Sepich-Poore and others thus make the case that a multispecies theory in which cancer cells and microbes comprise independent but interacting clones (see Figure 1) would enable better clonal evolution modeling of cancer development and resistance to therapy.
As a key example of this proposal, consider that more than 300 species of bacteria contain an enzyme that can directly degrade gemcitabine10, a common chemotherapy given to patients with pancreatic and lung cancers, among others. When located in tumors, these bacteria can cause therapeutic resistance of gemcitabine without any influence from the cancer cells themselves10. A multispecies clonal evolution theory would correctly account for how this therapeutic resistance may develop in a patient, whereas its former version would not, and would also suggest how a physician could potentially overcome that resistance.
This BioEssays paper provides a useful theory for the burgeoning cancer microbiome field, in a time in which high-impact papers are aplenty but testable theories are sparse. It also advocates for cancer researchers and cancer-focused companies to not discount the role of microbes in diagnosing and treating cancer. We remain excited to see how the proposed multispecies clonal evolution theory will be tested and fine-tuned in the days and years to come.
To read more, check out our blog post on the addition of polymorphic microbiomes to the vaunted list of Cancer Hallmarks.
- Sepich-Poore, G.D. et al. (2021). The microbiome and human cancer. https://doi.org/10.1126/science.abc4552
- Bullman et al. (2017). Analysis of Fusobacterium persistence and antibiotic response in colorectal cancer. Science. https://doi.org/10.1126/science.aal5240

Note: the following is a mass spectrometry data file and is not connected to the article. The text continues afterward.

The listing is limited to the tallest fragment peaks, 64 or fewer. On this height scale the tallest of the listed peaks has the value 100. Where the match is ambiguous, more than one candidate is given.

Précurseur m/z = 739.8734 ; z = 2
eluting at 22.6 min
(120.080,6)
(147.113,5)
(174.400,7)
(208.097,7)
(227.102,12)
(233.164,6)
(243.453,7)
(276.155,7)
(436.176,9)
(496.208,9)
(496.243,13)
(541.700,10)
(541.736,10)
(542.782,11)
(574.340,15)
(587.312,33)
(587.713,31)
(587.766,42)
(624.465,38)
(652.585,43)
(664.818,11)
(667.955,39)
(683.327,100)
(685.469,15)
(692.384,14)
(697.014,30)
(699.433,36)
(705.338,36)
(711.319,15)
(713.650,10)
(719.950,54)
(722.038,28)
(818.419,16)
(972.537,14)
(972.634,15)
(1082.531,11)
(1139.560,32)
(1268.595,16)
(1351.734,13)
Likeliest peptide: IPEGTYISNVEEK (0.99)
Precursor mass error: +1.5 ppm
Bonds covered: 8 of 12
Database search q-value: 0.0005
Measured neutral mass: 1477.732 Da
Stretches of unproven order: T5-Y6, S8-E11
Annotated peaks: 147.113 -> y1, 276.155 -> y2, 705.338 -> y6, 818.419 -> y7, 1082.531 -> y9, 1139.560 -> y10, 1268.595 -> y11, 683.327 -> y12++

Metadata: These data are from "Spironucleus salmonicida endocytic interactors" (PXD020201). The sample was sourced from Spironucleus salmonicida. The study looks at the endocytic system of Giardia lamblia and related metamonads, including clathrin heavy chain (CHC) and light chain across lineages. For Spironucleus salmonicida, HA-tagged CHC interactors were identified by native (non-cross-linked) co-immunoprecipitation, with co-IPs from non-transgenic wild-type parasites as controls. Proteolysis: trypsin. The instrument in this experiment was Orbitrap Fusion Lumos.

- Fu, A. et al. (2022). Tumor-resident intracellular microbiota promotes metastatic colonization in breast cancer. Cell. https://doi.org/10.1016/j.cell.2022.02.027
- Poore, G. D. et al. (2020). Microbiome analyses of blood and tissues suggest cancer diagnostic approach. Nature. https://doi.org/10.1038/s41586-020-2095-1
- Hanahan, D. (2022). Hallmarks of Cancer: New Dimensions. Cancer Discovery. https://doi.org/10.1158/2159-8290.CD-21-1059
- McGranahan & Swanton, 2017. Clonal Heterogeneity and Tumor Evolution: Past, Present, and the Future. Cell. https://doi.org/10.1016/j.cell.2017.01.018
- Pleguezuelos-Manzano et al. (2020). Mutational signature in colorectal cancer caused by genotoxic pks+ E. coli. Nature. https://doi.org/10.1038/s41586-020-2080-8
- Casasanta et al. (2020). Fusobacterium nucleatum host-cell binding and invasion induces IL-8 and CXCL1 secretion that drives colorectal cancer cell migration. Science Signaling. https://doi.org/10.1126/scisignal.aba9157
- Kalaora et al. (2021). Identification of bacteria-derived HLA-bound peptides in melanoma. Nature. https://doi.org/10.1038/s41586-021-03368-8
- L.T. et al. (2017). Potential role of intratumor bacteria in mediating tumor resistance to the chemotherapeutic drug gemcitabine. Science. https://doi.org/10.1126/science.aah5043
- Despins et al. (2021). Modulation of the Host Cell Transcriptome and Epigenome by Fusobacterium nucleatum. mBio. https://doi.org/10.1128/mBio.02062-21
- Chen et al. (2022). Fusobacterium nucleatum reduces METTL3-mediated m6A modification and contributes to colorectal cancer metastasis. Nature Communications. https://doi.org/10.1038/s41467-022-28913-5
Figure 1: Disjoint clonal evolution, wherein bacteria and cancer cells evolve in parallel before intersecting to create new multispecies clones, several of which have new functional capacities and improved fitness.